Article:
The must-do itinerary for a weekend in the inimitable coastal enclave.
You won’t be in Big Sur long before someone mentions the fire of 2008. The Santa Lucia Mountains, rising straight up from the ocean, are as magnificent as ever, emerald-green swaths of new growth the only reminders of the flames that ravaged 130,000 acres and evacuated the town for two weeks in July of that year. But the close call has made this nearly mythical outpost—where artists, hippies, healers and now luxury seekers unite—feel all the more precious.
Ventana Inn and Spa just narrowly escaped the fire, which came within yards of the sprawling 243-acre property. And then, 10 days later, its restaurant burned down in an electrical fire. Now rebuilt, it’s back to serving fresh and local Cali inside a rustic-chic dining room or outside on two expansive terraces with sweeping Pacific views. The resort proper—along with its spa, pools (one clothing-optional) and Japanese mineral baths—is located an eighth of a mile away via a winding wooded path. It got an $18 million makeover while the restaurant was being rebuilt, and it shows: The 60 rooms—each with its own balcony or patio, most with fireplaces, and some with private hot tubs—are upscale yet earthy and modern. They blend gracefully into the surrounding landscape and offer every imaginable comfort inside. It’s hard to tear yourself away from them—until you open the door and look around.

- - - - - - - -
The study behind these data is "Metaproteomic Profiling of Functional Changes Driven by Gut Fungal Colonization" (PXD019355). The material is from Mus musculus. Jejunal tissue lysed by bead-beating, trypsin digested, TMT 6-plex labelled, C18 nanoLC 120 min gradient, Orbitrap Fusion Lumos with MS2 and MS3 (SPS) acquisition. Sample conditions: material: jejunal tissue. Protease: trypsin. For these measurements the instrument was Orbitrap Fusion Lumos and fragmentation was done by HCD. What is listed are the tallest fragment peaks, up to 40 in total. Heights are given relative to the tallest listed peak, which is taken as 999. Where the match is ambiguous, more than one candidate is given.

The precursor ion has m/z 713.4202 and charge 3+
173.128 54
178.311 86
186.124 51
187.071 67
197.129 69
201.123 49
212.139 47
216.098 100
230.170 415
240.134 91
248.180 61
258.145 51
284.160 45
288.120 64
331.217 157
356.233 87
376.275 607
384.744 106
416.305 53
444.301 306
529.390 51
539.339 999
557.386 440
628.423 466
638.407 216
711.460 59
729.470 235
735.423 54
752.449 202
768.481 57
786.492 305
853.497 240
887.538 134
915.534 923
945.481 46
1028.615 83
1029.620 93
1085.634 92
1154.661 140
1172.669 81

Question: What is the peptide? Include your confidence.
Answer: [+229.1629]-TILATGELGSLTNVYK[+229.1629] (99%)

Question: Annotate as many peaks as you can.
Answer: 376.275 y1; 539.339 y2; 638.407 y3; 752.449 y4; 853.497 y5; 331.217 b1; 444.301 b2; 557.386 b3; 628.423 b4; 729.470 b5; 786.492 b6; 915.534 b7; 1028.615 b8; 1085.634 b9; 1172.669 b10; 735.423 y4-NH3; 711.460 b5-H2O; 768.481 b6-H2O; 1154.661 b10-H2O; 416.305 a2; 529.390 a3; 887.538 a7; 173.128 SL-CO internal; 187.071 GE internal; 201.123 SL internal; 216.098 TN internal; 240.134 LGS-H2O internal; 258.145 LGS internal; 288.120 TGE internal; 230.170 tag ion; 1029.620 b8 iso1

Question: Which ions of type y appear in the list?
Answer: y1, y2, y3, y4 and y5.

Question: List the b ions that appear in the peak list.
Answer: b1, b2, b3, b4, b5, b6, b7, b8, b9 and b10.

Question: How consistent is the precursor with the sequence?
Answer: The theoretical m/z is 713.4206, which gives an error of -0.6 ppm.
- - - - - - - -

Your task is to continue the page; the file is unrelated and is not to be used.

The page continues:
Hiking is the primary activity here; trails abound that lead you through whatever type of terrain and scenery strikes your mood. The Pfeiffer Falls Trail is a 2.4-mile loop that snakes through redwood forest, past a waterfall, and opens to a vista of Big Sur Valley. If it’s coastal bluffs you want, Andrew Molera Loop winds 8.8 miles high above the coast with access to several secluded beaches. Be sure to schedule a stop at the small Henry Miller Library, which not only houses Miller’s archives and a bookstore, but hosts worthy acts like Bonnie Prince Billy and Animal Collective in an intimate space (look for Pink Floyd tribute band House of Floyd on July 21). And though you can’t just walk into the famed Esalen Institute—you need to be attending one of its New Age workshops—you can experience its legendary hot baths perched over the Pacific. They’re open to the public, by reservation, from 1 to 3 a.m.
Big Sur Bakery is a lot more than its name implies—but one bite of its wood-fired pizza crust (topped with butternut squash and serrano ham) explains the wise emphasis on baking. Its locally-focused menu is nothing fancy—wood-roasted chicken, butter-braised halibut—but the fresh ingredients, chef’s attention to detail and charmingly hip atmo are noteworthy. Lunch should definitely be at Nepenthe, where the “ambrosia burger” and triple-berry pie come replete with sweeping views of the coast from its deck. And breakfast is best had at Deetjen’s, the 1930s roadhouse attached to a ramshackle inn. Duck in among the antiques, order the eggs benedict, and watch salty locals, Europeans tourists and young families spilling from refurbished VW vans all congregate to enjoy the Big Sur specialty: decent food made delicious by a place unlike any other.